They then tested how well the wildlings could predict human immune responses to potential therapeutic strategies. To do this, the authors revisited two sets of preclinical studies in which drugs used to target immune responses in an inflammatory and autoimmune setting, and against sepsis, showed promising results in mice, but resulted in very different life-threatening responses when subsequently tested in humans. To see whether the wildling mice would have responded differently to the regular lab mice used in the original preclinical trials, the researchers treated both wildling and lab mice with the same drugs. The immune responses of the wildlings, but not the lab mice, recapitulated the human responses seen in the clinical trials, which could have informed the developers not to test their treatments in humans.
“Thus, wildlings better recapitulate human immune responses than conventional laboratory mice in selected preclinical models,” the authors stated. “In both preclinical studies, the wildling model but not the conventional laboratory mouse model phenocopied the response of humans and could have prevented two major failed clinical trials.”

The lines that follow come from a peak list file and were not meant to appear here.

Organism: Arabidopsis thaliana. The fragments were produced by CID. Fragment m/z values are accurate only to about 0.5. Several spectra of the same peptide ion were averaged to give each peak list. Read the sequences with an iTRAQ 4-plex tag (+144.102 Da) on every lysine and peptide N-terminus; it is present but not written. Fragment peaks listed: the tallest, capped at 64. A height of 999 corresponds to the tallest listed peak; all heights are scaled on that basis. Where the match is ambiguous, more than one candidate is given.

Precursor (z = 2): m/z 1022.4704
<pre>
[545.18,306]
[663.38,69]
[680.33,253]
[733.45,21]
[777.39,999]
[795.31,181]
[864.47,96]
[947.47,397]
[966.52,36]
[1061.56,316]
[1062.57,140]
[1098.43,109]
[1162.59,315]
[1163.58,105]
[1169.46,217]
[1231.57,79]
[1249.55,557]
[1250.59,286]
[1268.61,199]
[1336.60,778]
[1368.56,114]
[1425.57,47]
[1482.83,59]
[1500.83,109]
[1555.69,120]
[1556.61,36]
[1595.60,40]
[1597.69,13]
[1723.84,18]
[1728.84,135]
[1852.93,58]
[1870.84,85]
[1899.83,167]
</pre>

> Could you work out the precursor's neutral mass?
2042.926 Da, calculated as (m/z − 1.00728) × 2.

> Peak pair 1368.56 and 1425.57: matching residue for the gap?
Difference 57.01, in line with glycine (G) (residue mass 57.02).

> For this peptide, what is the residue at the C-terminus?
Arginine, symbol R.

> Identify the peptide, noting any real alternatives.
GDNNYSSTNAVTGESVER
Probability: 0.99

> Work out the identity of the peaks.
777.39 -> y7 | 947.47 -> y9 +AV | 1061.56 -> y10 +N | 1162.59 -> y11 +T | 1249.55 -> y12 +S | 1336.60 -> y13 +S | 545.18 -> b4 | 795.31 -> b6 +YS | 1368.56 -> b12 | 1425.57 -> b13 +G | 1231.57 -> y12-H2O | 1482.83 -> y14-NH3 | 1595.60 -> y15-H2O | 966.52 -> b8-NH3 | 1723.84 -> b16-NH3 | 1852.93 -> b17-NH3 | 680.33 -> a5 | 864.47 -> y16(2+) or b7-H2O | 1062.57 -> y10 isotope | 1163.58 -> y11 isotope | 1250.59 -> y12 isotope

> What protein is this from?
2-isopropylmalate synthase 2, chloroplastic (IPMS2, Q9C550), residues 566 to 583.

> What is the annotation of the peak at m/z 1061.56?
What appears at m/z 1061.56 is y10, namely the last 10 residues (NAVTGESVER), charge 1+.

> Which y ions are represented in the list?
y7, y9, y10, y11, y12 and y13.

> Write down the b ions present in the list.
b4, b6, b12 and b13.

The authors suggest that more widespread research use of wildling mice could improve the validity and reproducibility of biomedical studies. “The wildling model could help us better understand what causes diseases, and what can protect us from them, thus benefitting many areas of biomedical research,” Rosshart stated.
“Given the wide-ranging effects of the microbial genome on host physiology, natural microbiota may benefit different research fields (e.g., metabolism and neurodegenerative diseases) and may also be applicable to other animal models,” the researchers concluded. “Such models may enhance the validity and reproducibility of biomedical studies among research institutes, facilitate the discovery of disease mechanisms and treatments that cannot be studied in regular laboratory mice, and increase the translatability of immunological results from animal models to humans … We anticipate that the wildling model could be used more widely because immunotherapy, in particular with antibody-based drugs, is becoming an increasingly important strategy for the treatment of a wide range of diseases including transplant rejection, graft-versus-host diseases, cancer, infectious diseases, allergies, various autoimmune and inflammatory diseases, and even cardiovascular diseases,” the investigators concluded.
“We always strive for effective ways to shorten the gap between early lab findings and health advances in people, and the wildling model has the potential to do just that,” said NIDDK director Griffin P. Rodgers, MD. “By helping to predict immune responses of humans, the wildling model could lead to important discoveries to help treat and prevent disease, and ultimately, improve human health.”